• Abstract: Abstract The relationship between structure and stability in ecological networks and the effect of spatial dynamics on natural communities have both been major foci of ecological research for decades. Network research has traditionally focused on a single interaction type at a time (e.g. food webs, mutualistic networks). Networks comprising different types of interactions have recently started to be empirically characterized. Patterns observed in these networks and their implications for stability demand for further theoretical investigations. Here, we employed a spatially explicit model to disentangle the effects of mutualism/antagonism ratios in food web dynamics and stability. We found that increasing levels of plant-animal mutualistic interactions generally resulted in more stable communities. More importantly, increasing the proportion of mutualistic vs. antagonistic interactions at the base of the food web affects different aspects of ecological stability in different directions, although never negatively. Stability is either not influenced by increasing mutualism—for the cases of population stability and species’ spatial distributions—or is positively influenced by it—for spatial aggregation of species. Additionally, we observe that the relative increase of mutualistic relationships decreases the strength of biotic interactions in general within the ecological network. Our work highlights the importance of considering several dimensions of stability simultaneously to understand the dynamics of communities comprising multiple interaction types.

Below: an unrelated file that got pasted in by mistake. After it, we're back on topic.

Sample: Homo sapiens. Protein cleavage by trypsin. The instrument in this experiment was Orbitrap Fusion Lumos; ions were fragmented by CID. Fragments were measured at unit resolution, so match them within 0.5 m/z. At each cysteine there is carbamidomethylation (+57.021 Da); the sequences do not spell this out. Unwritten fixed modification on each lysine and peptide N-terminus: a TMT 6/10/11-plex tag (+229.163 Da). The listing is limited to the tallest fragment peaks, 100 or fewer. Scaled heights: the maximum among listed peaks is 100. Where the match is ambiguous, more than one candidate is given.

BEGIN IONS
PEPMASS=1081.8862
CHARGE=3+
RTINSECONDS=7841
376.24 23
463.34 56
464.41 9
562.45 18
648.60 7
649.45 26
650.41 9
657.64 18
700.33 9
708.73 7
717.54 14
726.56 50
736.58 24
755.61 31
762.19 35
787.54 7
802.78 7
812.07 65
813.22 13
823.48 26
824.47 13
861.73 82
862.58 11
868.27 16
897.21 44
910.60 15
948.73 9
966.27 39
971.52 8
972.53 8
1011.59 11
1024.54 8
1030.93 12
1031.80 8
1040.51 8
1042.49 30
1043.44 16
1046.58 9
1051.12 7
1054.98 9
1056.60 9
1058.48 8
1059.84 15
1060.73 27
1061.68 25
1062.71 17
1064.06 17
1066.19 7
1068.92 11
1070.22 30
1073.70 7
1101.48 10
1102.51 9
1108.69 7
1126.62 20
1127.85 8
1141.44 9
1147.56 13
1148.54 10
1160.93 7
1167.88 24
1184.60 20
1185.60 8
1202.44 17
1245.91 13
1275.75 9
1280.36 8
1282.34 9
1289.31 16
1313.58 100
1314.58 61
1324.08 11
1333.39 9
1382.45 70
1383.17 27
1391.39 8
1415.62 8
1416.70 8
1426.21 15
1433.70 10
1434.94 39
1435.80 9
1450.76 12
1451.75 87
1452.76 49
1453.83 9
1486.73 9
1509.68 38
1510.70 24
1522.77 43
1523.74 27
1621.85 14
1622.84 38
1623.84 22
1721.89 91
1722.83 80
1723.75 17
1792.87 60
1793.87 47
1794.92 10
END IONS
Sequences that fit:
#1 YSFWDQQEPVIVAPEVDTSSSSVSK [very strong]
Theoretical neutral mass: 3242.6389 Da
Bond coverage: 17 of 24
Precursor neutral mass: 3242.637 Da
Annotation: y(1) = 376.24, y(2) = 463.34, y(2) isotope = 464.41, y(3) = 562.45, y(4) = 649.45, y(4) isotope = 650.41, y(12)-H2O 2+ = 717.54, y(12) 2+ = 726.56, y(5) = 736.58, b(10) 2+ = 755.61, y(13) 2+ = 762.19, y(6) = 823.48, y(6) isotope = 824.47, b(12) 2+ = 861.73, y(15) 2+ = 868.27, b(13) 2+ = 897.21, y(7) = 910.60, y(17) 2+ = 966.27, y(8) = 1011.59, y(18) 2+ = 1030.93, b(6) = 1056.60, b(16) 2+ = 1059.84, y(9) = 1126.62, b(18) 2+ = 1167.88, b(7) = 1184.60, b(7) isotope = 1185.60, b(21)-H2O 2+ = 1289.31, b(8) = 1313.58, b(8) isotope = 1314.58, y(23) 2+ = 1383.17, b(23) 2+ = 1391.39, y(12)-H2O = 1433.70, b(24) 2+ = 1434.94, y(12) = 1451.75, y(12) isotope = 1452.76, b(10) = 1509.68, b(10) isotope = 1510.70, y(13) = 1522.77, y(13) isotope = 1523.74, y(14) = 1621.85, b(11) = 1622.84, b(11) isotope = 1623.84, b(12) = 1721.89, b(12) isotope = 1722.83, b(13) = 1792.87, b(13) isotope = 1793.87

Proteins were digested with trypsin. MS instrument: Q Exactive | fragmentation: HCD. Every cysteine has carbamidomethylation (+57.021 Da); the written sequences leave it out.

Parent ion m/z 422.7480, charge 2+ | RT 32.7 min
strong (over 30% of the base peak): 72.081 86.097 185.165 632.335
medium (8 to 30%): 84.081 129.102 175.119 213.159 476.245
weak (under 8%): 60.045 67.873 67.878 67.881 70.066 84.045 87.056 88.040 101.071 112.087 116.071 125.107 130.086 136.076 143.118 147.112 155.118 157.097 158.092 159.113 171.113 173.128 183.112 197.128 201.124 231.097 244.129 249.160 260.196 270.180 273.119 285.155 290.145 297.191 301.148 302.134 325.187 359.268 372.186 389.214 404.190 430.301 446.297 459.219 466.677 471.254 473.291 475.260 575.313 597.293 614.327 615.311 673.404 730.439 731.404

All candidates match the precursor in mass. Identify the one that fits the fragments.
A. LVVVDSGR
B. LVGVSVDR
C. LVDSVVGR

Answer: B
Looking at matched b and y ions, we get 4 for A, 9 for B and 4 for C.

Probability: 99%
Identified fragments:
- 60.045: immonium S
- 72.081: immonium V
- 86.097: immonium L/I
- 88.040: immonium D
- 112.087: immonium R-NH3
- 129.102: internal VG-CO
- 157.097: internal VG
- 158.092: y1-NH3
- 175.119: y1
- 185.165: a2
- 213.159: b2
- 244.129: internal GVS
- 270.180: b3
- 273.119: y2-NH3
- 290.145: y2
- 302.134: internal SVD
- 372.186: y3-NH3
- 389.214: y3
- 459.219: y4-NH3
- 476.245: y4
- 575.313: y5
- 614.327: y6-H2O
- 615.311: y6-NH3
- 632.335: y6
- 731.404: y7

PubDate: 2015-04-03
       
  • The effect of dispersal between patches on the stability of large trophic
           food webs